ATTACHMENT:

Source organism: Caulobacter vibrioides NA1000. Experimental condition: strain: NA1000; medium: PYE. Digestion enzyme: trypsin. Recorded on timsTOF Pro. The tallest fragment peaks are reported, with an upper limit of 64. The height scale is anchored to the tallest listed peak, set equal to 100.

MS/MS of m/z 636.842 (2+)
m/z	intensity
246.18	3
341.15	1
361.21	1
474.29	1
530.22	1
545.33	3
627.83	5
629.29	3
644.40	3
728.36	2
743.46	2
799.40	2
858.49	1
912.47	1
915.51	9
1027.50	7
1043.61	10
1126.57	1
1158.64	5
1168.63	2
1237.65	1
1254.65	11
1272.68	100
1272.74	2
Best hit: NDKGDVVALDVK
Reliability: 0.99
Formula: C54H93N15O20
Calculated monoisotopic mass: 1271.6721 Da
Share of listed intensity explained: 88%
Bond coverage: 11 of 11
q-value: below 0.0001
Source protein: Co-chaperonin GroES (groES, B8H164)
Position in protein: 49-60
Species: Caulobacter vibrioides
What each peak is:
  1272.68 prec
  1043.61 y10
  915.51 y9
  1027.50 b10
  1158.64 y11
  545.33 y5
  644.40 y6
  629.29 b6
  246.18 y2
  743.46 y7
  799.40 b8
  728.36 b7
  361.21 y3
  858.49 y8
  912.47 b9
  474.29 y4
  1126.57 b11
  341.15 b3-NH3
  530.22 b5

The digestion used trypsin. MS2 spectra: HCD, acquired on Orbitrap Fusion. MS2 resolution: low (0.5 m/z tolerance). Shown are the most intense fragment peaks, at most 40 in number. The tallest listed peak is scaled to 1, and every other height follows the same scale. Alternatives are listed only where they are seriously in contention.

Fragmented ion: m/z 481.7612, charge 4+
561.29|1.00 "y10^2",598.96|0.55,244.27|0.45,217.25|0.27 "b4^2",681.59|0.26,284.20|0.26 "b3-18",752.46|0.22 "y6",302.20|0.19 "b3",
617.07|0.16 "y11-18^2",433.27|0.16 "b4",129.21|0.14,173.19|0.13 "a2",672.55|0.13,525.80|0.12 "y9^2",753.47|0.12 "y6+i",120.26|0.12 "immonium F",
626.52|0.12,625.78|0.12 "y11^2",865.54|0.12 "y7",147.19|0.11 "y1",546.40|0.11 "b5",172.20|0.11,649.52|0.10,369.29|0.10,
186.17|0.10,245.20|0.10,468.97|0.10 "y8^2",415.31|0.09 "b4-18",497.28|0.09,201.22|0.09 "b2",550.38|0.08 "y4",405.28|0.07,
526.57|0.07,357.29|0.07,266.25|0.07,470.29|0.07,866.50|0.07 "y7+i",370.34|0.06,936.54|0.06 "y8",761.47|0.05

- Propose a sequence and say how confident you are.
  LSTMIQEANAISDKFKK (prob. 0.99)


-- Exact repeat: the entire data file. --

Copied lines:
Source organism: Caulobacter vibrioides NA1000. Experimental condition: strain: NA1000; medium: PYE. Digestion enzyme: trypsin. Recorded on timsTOF Pro. The tallest fragment peaks are reported, with an upper limit of 64. The height scale is anchored to the tallest listed peak, set equal to 100.

MS/MS of m/z 636.842 (2+)
m/z	intensity
246.18	3
341.15	1
361.21	1
474.29	1
530.22	1
545.33	3
627.83	5
629.29	3
644.40	3
728.36	2
743.46	2
799.40	2
858.49	1
912.47	1
915.51	9
1027.50	7
1043.61	10
1126.57	1
1158.64	5
1168.63	2
1237.65	1
1254.65	11
1272.68	100
1272.74	2
Best hit: NDKGDVVALDVK
Reliability: 0.99
Formula: C54H93N15O20
Calculated monoisotopic mass: 1271.6721 Da
Share of listed intensity explained: 88%
Bond coverage: 11 of 11
q-value: below 0.0001
Source protein: Co-chaperonin GroES (groES, B8H164)
Position in protein: 49-60
Species: Caulobacter vibrioides
What each peak is:
  1272.68 prec
  1043.61 y10
  915.51 y9
  1027.50 b10
  1158.64 y11
  545.33 y5
  644.40 y6
  629.29 b6
  246.18 y2
  743.46 y7
  799.40 b8
  728.36 b7
  361.21 y3
  858.49 y8
  912.47 b9
  474.29 y4
  1126.57 b11
  341.15 b3-NH3
  530.22 b5

The digestion used trypsin. MS2 spectra: HCD, acquired on Orbitrap Fusion. MS2 resolution: low (0.5 m/z tolerance). Shown are the most intense fragment peaks, at most 40 in number. The tallest listed peak is scaled to 1, and every other height follows the same scale. Alternatives are listed only where they are seriously in contention.

Fragmented ion: m/z 481.7612, charge 4+
561.29|1.00 "y10^2",598.96|0.55,244.27|0.45,217.25|0.27 "b4^2",681.59|0.26,284.20|0.26 "b3-18",752.46|0.22 "y6",302.20|0.19 "b3",
617.07|0.16 "y11-18^2",433.27|0.16 "b4",129.21|0.14,173.19|0.13 "a2",672.55|0.13,525.80|0.12 "y9^2",753.47|0.12 "y6+i",120.26|0.12 "immonium F",
626.52|0.12,625.78|0.12 "y11^2",865.54|0.12 "y7",147.19|0.11 "y1",546.40|0.11 "b5",172.20|0.11,649.52|0.10,369.29|0.10,
186.17|0.10,245.20|0.10,468.97|0.10 "y8^2",415.31|0.09 "b4-18",497.28|0.09,201.22|0.09 "b2",550.38|0.08 "y4",405.28|0.07,
526.57|0.07,357.29|0.07,266.25|0.07,470.29|0.07,866.50|0.07 "y7+i",370.34|0.06,936.54|0.06 "y8",761.47|0.05

- Propose a sequence and say how confident you are.
  LSTMIQEANAISDKFKK (prob. 0.99)